Why Security tools are like pr0n to the Security Professional
I love the technical end of Security. Coming from a mathematical background, I crave that buzz that comes from proving a tough theorem. In Security, there is nothing that really matches the buzz of reversing a tough binary, or figuring out some undocumented protocol with nothing but blackbox fuzzers and a packet sniffer, or writing that fuzzer that generates an exception in some popular app. Security research is sexy, fun and stimulating. At the same time, it doesn’t often impact the bottom line (or goal) of a more secure network. It’s mental masturbation – fun, habit-forming, sometimes beautiful but meaningless shortly after complete.
Now, all of this uber-technical research leads to … well, it leads to uber-technical security tools. Cool tools – Star-Trek-Cool or Matrix-Cool. We have tools which mimic the human body and tell us when an anomaly occurs within a TCP session, or when a kernel call was followed by some other call which had not been modelled into the norm. We have tools which automatically shut down attacks based on some learned or programmed behavior. We have tools which exploit a flaw and then drop a shell, allowing the clueless user to initiate a second scan from the exploited machine. I could go on and on. We have a veritable CRAPLOAD of tools. We buy these tools, rush them home to our shiny network, deploy them, and at the end of the day there is no discernible increase or decrease in Security Posture. It doesn’t take a Phd in Statistics to tell us that the tools are (at best) a marginal help. They make us *feel* more secure without actually being more secure. Are the tools useless? Some of them are. Are the tools either used wrongly or used at the wrong time in the Security cycle? Many times, yes.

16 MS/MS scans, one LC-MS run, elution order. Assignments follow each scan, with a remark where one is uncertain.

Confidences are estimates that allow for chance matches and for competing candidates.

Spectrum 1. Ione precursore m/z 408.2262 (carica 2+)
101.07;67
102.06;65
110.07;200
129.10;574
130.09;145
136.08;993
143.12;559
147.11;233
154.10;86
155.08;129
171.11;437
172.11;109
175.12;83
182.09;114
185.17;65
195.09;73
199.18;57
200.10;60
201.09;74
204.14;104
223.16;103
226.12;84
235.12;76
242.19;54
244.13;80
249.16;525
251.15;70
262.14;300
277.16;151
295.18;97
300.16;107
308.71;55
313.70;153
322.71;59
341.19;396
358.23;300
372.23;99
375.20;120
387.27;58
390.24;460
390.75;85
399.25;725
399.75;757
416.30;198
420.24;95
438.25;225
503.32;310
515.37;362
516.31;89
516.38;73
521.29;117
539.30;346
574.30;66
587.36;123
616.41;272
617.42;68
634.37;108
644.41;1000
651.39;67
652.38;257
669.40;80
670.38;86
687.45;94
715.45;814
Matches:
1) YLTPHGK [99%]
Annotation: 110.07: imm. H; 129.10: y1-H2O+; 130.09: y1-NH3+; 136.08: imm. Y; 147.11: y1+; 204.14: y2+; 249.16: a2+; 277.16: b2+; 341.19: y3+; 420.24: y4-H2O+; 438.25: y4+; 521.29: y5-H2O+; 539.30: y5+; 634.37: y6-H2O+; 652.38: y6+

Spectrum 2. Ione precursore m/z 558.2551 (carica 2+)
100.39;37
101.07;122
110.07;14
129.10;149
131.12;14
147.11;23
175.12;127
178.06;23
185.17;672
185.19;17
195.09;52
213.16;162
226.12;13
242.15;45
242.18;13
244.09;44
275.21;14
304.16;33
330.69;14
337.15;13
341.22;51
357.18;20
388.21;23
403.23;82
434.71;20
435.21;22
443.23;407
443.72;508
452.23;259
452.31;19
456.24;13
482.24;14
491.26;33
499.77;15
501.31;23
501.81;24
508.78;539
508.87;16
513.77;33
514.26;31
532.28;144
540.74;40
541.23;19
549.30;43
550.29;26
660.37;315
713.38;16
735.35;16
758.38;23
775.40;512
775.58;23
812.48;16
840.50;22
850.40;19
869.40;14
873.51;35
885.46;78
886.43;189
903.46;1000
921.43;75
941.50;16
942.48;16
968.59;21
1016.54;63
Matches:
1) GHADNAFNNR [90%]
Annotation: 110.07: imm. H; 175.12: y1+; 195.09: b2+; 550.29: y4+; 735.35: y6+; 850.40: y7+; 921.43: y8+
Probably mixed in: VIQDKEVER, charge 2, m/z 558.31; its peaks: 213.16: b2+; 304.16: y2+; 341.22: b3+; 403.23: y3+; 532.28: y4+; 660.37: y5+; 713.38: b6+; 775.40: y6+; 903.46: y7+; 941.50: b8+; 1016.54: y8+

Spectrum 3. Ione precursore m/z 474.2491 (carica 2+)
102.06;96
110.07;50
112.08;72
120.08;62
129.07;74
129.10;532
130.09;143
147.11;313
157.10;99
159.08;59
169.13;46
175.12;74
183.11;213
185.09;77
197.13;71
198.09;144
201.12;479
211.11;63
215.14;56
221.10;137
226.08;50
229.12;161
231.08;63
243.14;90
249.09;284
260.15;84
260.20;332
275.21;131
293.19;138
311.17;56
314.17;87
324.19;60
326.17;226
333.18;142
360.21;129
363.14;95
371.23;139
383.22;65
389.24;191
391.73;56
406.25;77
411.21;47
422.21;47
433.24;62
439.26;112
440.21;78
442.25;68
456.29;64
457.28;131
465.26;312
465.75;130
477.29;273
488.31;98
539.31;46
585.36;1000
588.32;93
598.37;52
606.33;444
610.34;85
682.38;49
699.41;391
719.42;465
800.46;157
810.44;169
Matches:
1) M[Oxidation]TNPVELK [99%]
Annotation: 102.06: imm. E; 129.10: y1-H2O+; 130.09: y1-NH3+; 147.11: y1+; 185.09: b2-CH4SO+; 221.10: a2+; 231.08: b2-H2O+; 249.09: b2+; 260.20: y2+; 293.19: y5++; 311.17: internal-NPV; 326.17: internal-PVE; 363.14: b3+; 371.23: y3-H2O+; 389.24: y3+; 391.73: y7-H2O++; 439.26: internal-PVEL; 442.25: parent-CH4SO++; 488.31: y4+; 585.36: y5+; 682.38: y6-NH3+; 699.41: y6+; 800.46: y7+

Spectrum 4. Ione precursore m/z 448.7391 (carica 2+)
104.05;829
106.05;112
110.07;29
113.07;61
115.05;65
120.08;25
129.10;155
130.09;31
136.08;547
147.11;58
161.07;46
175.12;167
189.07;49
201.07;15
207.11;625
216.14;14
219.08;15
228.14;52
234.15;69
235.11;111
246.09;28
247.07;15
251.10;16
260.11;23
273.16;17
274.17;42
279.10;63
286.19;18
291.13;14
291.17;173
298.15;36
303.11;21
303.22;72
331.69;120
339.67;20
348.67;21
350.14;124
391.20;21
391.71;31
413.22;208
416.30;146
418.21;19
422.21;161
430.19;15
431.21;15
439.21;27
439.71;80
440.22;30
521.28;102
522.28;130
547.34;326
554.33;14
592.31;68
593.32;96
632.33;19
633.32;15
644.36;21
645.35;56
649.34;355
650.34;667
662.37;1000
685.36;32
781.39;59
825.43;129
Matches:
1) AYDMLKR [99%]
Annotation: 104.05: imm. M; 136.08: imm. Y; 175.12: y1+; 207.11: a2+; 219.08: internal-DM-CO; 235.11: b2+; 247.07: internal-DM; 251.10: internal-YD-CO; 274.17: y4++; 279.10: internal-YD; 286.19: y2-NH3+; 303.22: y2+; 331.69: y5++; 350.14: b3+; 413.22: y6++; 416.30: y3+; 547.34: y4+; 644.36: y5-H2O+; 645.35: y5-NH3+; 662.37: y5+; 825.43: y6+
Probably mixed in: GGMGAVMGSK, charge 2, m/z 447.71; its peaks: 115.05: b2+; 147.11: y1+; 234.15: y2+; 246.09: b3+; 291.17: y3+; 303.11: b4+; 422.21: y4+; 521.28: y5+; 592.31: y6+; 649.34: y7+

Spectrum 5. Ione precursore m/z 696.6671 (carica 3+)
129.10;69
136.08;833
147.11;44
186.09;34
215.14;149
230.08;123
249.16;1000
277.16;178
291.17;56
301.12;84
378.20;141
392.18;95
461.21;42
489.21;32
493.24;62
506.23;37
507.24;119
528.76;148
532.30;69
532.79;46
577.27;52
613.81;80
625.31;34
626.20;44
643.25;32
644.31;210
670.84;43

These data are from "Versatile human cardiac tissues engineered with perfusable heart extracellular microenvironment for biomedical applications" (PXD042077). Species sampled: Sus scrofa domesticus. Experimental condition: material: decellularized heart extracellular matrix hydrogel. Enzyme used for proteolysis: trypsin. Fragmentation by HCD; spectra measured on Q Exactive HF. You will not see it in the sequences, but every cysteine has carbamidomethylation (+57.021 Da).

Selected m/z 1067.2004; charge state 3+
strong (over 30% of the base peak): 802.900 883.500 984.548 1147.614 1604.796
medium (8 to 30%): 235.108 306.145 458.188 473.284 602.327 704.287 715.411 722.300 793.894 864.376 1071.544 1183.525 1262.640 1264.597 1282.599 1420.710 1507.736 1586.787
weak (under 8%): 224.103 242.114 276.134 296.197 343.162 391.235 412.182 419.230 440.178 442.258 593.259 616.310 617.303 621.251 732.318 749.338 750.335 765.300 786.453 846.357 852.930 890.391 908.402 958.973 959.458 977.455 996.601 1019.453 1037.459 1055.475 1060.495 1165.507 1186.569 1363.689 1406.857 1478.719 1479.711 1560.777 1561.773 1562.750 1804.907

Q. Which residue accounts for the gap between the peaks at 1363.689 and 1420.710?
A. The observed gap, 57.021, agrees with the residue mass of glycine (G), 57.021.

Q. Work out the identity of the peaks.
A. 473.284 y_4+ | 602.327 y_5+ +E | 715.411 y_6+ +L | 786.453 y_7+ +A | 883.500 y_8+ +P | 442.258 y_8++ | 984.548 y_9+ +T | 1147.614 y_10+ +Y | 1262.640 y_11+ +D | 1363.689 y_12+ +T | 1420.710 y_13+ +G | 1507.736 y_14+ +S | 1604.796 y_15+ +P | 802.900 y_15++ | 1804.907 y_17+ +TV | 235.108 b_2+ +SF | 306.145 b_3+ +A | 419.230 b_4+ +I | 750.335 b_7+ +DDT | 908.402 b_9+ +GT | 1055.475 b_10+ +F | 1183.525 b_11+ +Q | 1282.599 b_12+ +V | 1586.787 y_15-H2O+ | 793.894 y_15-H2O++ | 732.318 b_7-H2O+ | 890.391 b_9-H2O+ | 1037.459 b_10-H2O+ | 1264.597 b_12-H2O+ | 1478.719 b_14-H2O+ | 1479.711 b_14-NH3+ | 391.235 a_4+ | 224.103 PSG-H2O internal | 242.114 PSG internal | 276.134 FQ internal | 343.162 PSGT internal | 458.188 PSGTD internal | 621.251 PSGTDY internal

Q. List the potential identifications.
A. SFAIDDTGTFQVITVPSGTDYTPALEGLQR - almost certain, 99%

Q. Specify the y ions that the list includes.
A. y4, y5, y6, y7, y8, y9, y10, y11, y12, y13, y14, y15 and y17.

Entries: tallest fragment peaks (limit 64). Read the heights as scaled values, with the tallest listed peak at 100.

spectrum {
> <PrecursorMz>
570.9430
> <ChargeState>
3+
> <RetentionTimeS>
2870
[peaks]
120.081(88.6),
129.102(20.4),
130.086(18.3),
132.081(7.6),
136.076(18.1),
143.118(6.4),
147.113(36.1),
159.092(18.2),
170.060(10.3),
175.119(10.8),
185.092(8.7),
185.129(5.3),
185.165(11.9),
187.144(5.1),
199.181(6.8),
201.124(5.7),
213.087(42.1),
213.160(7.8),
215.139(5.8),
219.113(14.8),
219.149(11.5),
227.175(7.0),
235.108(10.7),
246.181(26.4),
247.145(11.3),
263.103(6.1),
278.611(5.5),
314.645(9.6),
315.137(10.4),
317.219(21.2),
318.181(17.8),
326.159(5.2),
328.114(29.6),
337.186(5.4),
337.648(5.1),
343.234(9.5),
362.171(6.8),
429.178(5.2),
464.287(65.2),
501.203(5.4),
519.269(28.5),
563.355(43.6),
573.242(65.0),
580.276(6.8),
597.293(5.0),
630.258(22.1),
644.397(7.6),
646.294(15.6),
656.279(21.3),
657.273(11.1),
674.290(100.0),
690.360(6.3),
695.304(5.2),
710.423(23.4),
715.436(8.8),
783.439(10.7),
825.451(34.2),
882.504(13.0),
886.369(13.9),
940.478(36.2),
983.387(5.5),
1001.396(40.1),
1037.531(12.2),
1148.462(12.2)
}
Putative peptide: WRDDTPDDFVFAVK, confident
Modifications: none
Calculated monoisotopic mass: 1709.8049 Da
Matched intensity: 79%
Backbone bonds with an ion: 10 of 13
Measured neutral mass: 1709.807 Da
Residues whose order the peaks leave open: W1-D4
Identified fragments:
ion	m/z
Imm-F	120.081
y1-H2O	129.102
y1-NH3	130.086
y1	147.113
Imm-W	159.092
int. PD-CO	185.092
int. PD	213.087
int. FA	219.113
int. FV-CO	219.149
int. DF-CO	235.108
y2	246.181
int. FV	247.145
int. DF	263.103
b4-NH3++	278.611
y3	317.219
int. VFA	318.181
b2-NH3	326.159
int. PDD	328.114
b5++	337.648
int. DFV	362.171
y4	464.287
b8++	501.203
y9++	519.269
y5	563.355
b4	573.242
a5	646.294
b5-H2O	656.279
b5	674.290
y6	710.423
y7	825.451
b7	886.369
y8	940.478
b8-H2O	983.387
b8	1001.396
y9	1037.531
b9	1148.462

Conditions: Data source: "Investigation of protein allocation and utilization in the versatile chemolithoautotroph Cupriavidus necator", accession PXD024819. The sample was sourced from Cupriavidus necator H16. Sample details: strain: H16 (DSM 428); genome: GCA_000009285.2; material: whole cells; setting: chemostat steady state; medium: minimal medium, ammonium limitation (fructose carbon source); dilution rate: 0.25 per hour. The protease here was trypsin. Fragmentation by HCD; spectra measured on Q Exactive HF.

The problem is that the really useful security applications have already been discovered, marketed, and sold. Firewalls, vulnerability scanners and anti-virus are largely useful tools, but that market is already saturated. So, we get these over-engineered, marginally useful security tools. Many vendors would have us buy a tool for it’s technical aesthetic value. Many of these tools are breathtakingly spectacular, complex, and elegant. We, the geeks, gather around a console at SANS, blackhat, or some other show and catch a chubby watching all that arousing, binary pr0n. And, at times, I nearly succumb and buy the product just to reward the original thought and sheer beauty of the engineering. But, I won’t buy a jigsaw if I need a hammer and neither should you. Art is art and a tool is a tool and rarely the two shall meet. A tool should serve a purpose – a specific purpose relative to your infrastructure and policy.
FOCUS. Are you with me? The goal of a Security Professional should be to (here it comes) increase the level of security on the network. As I mentioned in a prior post, securing a network can be as simple as creating, communicating, and enforcing a specific corporate policy. Increased compliance implies an increase in my security posture. The tool(s) that I deploy will be designed to increase compliance with policies and standards.